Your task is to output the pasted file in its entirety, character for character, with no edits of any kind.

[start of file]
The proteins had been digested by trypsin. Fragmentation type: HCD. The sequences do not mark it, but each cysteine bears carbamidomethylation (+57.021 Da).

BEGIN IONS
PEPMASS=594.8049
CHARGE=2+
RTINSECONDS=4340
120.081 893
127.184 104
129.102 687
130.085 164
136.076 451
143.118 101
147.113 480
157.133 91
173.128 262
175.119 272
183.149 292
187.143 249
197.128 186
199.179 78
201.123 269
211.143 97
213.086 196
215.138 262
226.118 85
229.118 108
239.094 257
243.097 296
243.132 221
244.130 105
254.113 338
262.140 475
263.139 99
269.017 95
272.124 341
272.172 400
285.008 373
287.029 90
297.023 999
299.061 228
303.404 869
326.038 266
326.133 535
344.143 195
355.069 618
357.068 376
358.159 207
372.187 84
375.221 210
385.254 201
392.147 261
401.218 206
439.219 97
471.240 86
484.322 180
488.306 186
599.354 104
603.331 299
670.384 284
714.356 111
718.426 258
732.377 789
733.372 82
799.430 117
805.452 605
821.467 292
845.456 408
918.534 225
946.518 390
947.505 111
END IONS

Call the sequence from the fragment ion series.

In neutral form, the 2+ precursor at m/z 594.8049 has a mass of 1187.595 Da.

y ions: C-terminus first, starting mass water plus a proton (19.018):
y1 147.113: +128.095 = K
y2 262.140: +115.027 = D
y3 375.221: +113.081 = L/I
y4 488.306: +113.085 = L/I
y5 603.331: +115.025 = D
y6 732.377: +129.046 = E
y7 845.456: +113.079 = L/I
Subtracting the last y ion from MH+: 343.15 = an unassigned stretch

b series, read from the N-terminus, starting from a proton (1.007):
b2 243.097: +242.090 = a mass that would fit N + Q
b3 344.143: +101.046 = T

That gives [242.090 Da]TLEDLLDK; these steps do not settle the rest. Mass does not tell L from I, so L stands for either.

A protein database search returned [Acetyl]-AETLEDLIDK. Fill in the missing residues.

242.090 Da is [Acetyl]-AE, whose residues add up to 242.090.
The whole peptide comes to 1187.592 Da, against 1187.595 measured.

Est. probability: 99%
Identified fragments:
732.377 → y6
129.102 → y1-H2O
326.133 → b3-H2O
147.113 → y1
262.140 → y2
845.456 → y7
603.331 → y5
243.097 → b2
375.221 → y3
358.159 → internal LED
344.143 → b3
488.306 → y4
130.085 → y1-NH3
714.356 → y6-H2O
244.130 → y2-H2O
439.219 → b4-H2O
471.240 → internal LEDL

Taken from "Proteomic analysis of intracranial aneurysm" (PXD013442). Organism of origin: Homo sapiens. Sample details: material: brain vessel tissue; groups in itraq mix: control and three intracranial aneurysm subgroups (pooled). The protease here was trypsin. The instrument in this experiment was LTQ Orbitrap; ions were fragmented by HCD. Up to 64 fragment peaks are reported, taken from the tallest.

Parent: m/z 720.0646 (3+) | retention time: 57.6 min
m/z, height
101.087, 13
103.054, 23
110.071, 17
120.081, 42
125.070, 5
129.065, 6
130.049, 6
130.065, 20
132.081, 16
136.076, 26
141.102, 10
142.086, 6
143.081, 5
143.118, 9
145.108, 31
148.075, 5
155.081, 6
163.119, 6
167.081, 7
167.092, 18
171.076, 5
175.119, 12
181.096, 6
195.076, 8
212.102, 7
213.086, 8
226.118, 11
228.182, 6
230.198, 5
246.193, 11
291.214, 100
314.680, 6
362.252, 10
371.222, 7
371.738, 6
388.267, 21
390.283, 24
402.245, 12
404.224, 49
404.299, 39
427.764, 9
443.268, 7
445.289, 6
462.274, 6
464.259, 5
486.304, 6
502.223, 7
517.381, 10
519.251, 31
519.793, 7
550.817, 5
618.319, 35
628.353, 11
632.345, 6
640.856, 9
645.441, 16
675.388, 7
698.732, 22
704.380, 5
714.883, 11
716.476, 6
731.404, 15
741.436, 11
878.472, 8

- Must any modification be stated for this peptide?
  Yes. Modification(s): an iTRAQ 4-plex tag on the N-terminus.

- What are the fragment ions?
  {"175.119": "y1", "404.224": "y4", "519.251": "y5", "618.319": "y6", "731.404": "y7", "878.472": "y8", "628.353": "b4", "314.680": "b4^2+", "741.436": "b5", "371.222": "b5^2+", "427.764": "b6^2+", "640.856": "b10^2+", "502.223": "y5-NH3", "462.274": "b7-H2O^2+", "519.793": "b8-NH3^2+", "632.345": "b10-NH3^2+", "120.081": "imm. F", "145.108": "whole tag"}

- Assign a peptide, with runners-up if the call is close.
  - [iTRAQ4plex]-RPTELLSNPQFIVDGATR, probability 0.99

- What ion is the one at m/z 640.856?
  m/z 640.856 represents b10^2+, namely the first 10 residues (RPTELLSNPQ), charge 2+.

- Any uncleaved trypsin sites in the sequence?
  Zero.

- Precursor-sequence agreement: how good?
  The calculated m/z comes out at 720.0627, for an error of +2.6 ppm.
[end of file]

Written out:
The proteins had been digested by trypsin. Fragmentation type: HCD. The sequences do not mark it, but each cysteine bears carbamidomethylation (+57.021 Da).

BEGIN IONS
PEPMASS=594.8049
CHARGE=2+
RTINSECONDS=4340
120.081 893
127.184 104
129.102 687
130.085 164
136.076 451
143.118 101
147.113 480
157.133 91
173.128 262
175.119 272
183.149 292
187.143 249
197.128 186
199.179 78
201.123 269
211.143 97
213.086 196
215.138 262
226.118 85
229.118 108
239.094 257
243.097 296
243.132 221
244.130 105
254.113 338
262.140 475
263.139 99
269.017 95
272.124 341
272.172 400
285.008 373
287.029 90
297.023 999
299.061 228
303.404 869
326.038 266
326.133 535
344.143 195
355.069 618
357.068 376
358.159 207
372.187 84
375.221 210
385.254 201
392.147 261
401.218 206
439.219 97
471.240 86
484.322 180
488.306 186
599.354 104
603.331 299
670.384 284
714.356 111
718.426 258
732.377 789
733.372 82
799.430 117
805.452 605
821.467 292
845.456 408
918.534 225
946.518 390
947.505 111
END IONS

Call the sequence from the fragment ion series.

In neutral form, the 2+ precursor at m/z 594.8049 has a mass of 1187.595 Da.

y ions: C-terminus first, starting mass water plus a proton (19.018):
y1 147.113: +128.095 = K
y2 262.140: +115.027 = D
y3 375.221: +113.081 = L/I
y4 488.306: +113.085 = L/I
y5 603.331: +115.025 = D
y6 732.377: +129.046 = E
y7 845.456: +113.079 = L/I
Subtracting the last y ion from MH+: 343.15 = an unassigned stretch

b series, read from the N-terminus, starting from a proton (1.007):
b2 243.097: +242.090 = a mass that would fit N + Q
b3 344.143: +101.046 = T

That gives [242.090 Da]TLEDLLDK; these steps do not settle the rest. Mass does not tell L from I, so L stands for either.

A protein database search returned [Acetyl]-AETLEDLIDK. Fill in the missing residues.

242.090 Da is [Acetyl]-AE, whose residues add up to 242.090.
The whole peptide comes to 1187.592 Da, against 1187.595 measured.

Est. probability: 99%
Identified fragments:
732.377 → y6
129.102 → y1-H2O
326.133 → b3-H2O
147.113 → y1
262.140 → y2
845.456 → y7
603.331 → y5
243.097 → b2
375.221 → y3
358.159 → internal LED
344.143 → b3
488.306 → y4
130.085 → y1-NH3
714.356 → y6-H2O
244.130 → y2-H2O
439.219 → b4-H2O
471.240 → internal LEDL

Taken from "Proteomic analysis of intracranial aneurysm" (PXD013442). Organism of origin: Homo sapiens. Sample details: material: brain vessel tissue; groups in itraq mix: control and three intracranial aneurysm subgroups (pooled). The protease here was trypsin. The instrument in this experiment was LTQ Orbitrap; ions were fragmented by HCD. Up to 64 fragment peaks are reported, taken from the tallest.

Parent: m/z 720.0646 (3+) | retention time: 57.6 min
m/z, height
101.087, 13
103.054, 23
110.071, 17
120.081, 42
125.070, 5
129.065, 6
130.049, 6
130.065, 20
132.081, 16
136.076, 26
141.102, 10
142.086, 6
143.081, 5
143.118, 9
145.108, 31
148.075, 5
155.081, 6
163.119, 6
167.081, 7
167.092, 18
171.076, 5
175.119, 12
181.096, 6
195.076, 8
212.102, 7
213.086, 8
226.118, 11
228.182, 6
230.198, 5
246.193, 11
291.214, 100
314.680, 6
362.252, 10
371.222, 7
371.738, 6
388.267, 21
390.283, 24
402.245, 12
404.224, 49
404.299, 39
427.764, 9
443.268, 7
445.289, 6
462.274, 6
464.259, 5
486.304, 6
502.223, 7
517.381, 10
519.251, 31
519.793, 7
550.817, 5
618.319, 35
628.353, 11
632.345, 6
640.856, 9
645.441, 16
675.388, 7
698.732, 22
704.380, 5
714.883, 11
716.476, 6
731.404, 15
741.436, 11
878.472, 8

- Must any modification be stated for this peptide?
  Yes. Modification(s): an iTRAQ 4-plex tag on the N-terminus.

- What are the fragment ions?
  {"175.119": "y1", "404.224": "y4", "519.251": "y5", "618.319": "y6", "731.404": "y7", "878.472": "y8", "628.353": "b4", "314.680": "b4^2+", "741.436": "b5", "371.222": "b5^2+", "427.764": "b6^2+", "640.856": "b10^2+", "502.223": "y5-NH3", "462.274": "b7-H2O^2+", "519.793": "b8-NH3^2+", "632.345": "b10-NH3^2+", "120.081": "imm. F", "145.108": "whole tag"}

- Assign a peptide, with runners-up if the call is close.
  - [iTRAQ4plex]-RPTELLSNPQFIVDGATR, probability 0.99

- What ion is the one at m/z 640.856?
  m/z 640.856 represents b10^2+, namely the first 10 residues (RPTELLSNPQ), charge 2+.

- Any uncleaved trypsin sites in the sequence?
  Zero.

- Precursor-sequence agreement: how good?
  The calculated m/z comes out at 720.0627, for an error of +2.6 ppm.